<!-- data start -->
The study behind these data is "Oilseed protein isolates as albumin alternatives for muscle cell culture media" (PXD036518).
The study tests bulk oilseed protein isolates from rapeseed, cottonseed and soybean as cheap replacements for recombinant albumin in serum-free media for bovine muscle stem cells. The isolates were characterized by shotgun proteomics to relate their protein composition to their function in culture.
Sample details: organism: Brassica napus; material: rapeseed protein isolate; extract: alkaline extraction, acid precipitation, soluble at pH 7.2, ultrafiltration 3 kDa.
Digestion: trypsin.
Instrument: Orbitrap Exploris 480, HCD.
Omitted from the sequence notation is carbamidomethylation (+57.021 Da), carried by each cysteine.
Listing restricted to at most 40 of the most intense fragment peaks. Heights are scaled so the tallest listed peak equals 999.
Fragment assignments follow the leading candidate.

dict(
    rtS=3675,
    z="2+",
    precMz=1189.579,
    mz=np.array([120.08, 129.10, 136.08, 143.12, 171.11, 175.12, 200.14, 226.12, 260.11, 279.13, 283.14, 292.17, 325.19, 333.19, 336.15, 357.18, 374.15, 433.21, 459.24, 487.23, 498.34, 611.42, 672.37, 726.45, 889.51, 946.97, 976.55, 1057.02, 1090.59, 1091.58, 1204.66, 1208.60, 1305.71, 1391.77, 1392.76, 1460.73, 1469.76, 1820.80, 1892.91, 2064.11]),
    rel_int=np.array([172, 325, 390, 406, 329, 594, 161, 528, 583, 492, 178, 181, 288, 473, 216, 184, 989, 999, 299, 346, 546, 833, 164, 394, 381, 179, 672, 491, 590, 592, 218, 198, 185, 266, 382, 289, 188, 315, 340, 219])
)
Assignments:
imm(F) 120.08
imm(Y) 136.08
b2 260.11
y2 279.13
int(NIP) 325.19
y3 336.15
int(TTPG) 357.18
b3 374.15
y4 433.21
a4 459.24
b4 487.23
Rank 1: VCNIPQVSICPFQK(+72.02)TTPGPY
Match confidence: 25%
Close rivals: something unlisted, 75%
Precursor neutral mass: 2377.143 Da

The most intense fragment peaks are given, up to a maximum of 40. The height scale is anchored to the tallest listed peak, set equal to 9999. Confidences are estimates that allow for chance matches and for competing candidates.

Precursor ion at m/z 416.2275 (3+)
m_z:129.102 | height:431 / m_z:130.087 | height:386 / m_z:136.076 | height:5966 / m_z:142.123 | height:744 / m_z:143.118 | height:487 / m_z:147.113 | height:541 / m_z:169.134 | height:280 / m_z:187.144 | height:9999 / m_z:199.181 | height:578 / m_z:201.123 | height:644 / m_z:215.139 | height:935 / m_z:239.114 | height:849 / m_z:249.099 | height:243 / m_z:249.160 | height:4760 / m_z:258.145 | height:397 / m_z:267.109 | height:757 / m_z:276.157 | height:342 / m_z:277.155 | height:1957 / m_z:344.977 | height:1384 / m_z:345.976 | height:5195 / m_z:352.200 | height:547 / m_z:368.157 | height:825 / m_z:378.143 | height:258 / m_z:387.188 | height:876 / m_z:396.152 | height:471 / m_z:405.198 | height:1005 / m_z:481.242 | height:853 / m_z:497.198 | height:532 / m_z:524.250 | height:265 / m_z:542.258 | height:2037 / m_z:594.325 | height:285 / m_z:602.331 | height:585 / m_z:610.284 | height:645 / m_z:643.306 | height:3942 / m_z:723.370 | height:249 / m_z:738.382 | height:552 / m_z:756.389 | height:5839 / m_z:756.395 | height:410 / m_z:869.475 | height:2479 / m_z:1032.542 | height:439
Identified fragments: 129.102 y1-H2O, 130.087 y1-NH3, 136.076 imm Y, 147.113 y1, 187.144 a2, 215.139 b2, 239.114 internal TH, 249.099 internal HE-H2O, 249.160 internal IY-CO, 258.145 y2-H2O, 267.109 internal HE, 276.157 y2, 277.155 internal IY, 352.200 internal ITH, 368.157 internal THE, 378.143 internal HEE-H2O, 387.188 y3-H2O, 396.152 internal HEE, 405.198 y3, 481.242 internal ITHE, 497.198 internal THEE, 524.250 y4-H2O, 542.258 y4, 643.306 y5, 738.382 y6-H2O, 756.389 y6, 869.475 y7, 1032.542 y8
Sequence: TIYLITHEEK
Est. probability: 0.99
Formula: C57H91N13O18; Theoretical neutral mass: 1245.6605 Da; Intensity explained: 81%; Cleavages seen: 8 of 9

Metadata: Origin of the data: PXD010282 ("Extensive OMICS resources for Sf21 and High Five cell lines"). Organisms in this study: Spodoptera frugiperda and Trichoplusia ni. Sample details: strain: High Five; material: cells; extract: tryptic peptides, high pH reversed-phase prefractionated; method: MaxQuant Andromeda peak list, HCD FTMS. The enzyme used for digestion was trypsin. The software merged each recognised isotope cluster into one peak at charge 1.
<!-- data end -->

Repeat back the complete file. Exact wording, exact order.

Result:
The study behind these data is "Oilseed protein isolates as albumin alternatives for muscle cell culture media" (PXD036518).
The study tests bulk oilseed protein isolates from rapeseed, cottonseed and soybean as cheap replacements for recombinant albumin in serum-free media for bovine muscle stem cells. The isolates were characterized by shotgun proteomics to relate their protein composition to their function in culture.
Sample details: organism: Brassica napus; material: rapeseed protein isolate; extract: alkaline extraction, acid precipitation, soluble at pH 7.2, ultrafiltration 3 kDa.
Digestion: trypsin.
Instrument: Orbitrap Exploris 480, HCD.
Omitted from the sequence notation is carbamidomethylation (+57.021 Da), carried by each cysteine.
Listing restricted to at most 40 of the most intense fragment peaks. Heights are scaled so the tallest listed peak equals 999.
Fragment assignments follow the leading candidate.

dict(
    rtS=3675,
    z="2+",
    precMz=1189.579,
    mz=np.array([120.08, 129.10, 136.08, 143.12, 171.11, 175.12, 200.14, 226.12, 260.11, 279.13, 283.14, 292.17, 325.19, 333.19, 336.15, 357.18, 374.15, 433.21, 459.24, 487.23, 498.34, 611.42, 672.37, 726.45, 889.51, 946.97, 976.55, 1057.02, 1090.59, 1091.58, 1204.66, 1208.60, 1305.71, 1391.77, 1392.76, 1460.73, 1469.76, 1820.80, 1892.91, 2064.11]),
    rel_int=np.array([172, 325, 390, 406, 329, 594, 161, 528, 583, 492, 178, 181, 288, 473, 216, 184, 989, 999, 299, 346, 546, 833, 164, 394, 381, 179, 672, 491, 590, 592, 218, 198, 185, 266, 382, 289, 188, 315, 340, 219])
)
Assignments:
imm(F) 120.08
imm(Y) 136.08
b2 260.11
y2 279.13
int(NIP) 325.19
y3 336.15
int(TTPG) 357.18
b3 374.15
y4 433.21
a4 459.24
b4 487.23
Rank 1: VCNIPQVSICPFQK(+72.02)TTPGPY
Match confidence: 25%
Close rivals: something unlisted, 75%
Precursor neutral mass: 2377.143 Da

The most intense fragment peaks are given, up to a maximum of 40. The height scale is anchored to the tallest listed peak, set equal to 9999. Confidences are estimates that allow for chance matches and for competing candidates.

Precursor ion at m/z 416.2275 (3+)
m_z:129.102 | height:431 / m_z:130.087 | height:386 / m_z:136.076 | height:5966 / m_z:142.123 | height:744 / m_z:143.118 | height:487 / m_z:147.113 | height:541 / m_z:169.134 | height:280 / m_z:187.144 | height:9999 / m_z:199.181 | height:578 / m_z:201.123 | height:644 / m_z:215.139 | height:935 / m_z:239.114 | height:849 / m_z:249.099 | height:243 / m_z:249.160 | height:4760 / m_z:258.145 | height:397 / m_z:267.109 | height:757 / m_z:276.157 | height:342 / m_z:277.155 | height:1957 / m_z:344.977 | height:1384 / m_z:345.976 | height:5195 / m_z:352.200 | height:547 / m_z:368.157 | height:825 / m_z:378.143 | height:258 / m_z:387.188 | height:876 / m_z:396.152 | height:471 / m_z:405.198 | height:1005 / m_z:481.242 | height:853 / m_z:497.198 | height:532 / m_z:524.250 | height:265 / m_z:542.258 | height:2037 / m_z:594.325 | height:285 / m_z:602.331 | height:585 / m_z:610.284 | height:645 / m_z:643.306 | height:3942 / m_z:723.370 | height:249 / m_z:738.382 | height:552 / m_z:756.389 | height:5839 / m_z:756.395 | height:410 / m_z:869.475 | height:2479 / m_z:1032.542 | height:439
Identified fragments: 129.102 y1-H2O, 130.087 y1-NH3, 136.076 imm Y, 147.113 y1, 187.144 a2, 215.139 b2, 239.114 internal TH, 249.099 internal HE-H2O, 249.160 internal IY-CO, 258.145 y2-H2O, 267.109 internal HE, 276.157 y2, 277.155 internal IY, 352.200 internal ITH, 368.157 internal THE, 378.143 internal HEE-H2O, 387.188 y3-H2O, 396.152 internal HEE, 405.198 y3, 481.242 internal ITHE, 497.198 internal THEE, 524.250 y4-H2O, 542.258 y4, 643.306 y5, 738.382 y6-H2O, 756.389 y6, 869.475 y7, 1032.542 y8
Sequence: TIYLITHEEK
Est. probability: 0.99
Formula: C57H91N13O18; Theoretical neutral mass: 1245.6605 Da; Intensity explained: 81%; Cleavages seen: 8 of 9

Metadata: Origin of the data: PXD010282 ("Extensive OMICS resources for Sf21 and High Five cell lines"). Organisms in this study: Spodoptera frugiperda and Trichoplusia ni. Sample details: strain: High Five; material: cells; extract: tryptic peptides, high pH reversed-phase prefractionated; method: MaxQuant Andromeda peak list, HCD FTMS. The enzyme used for digestion was trypsin. The software merged each recognised isotope cluster into one peak at charge 1.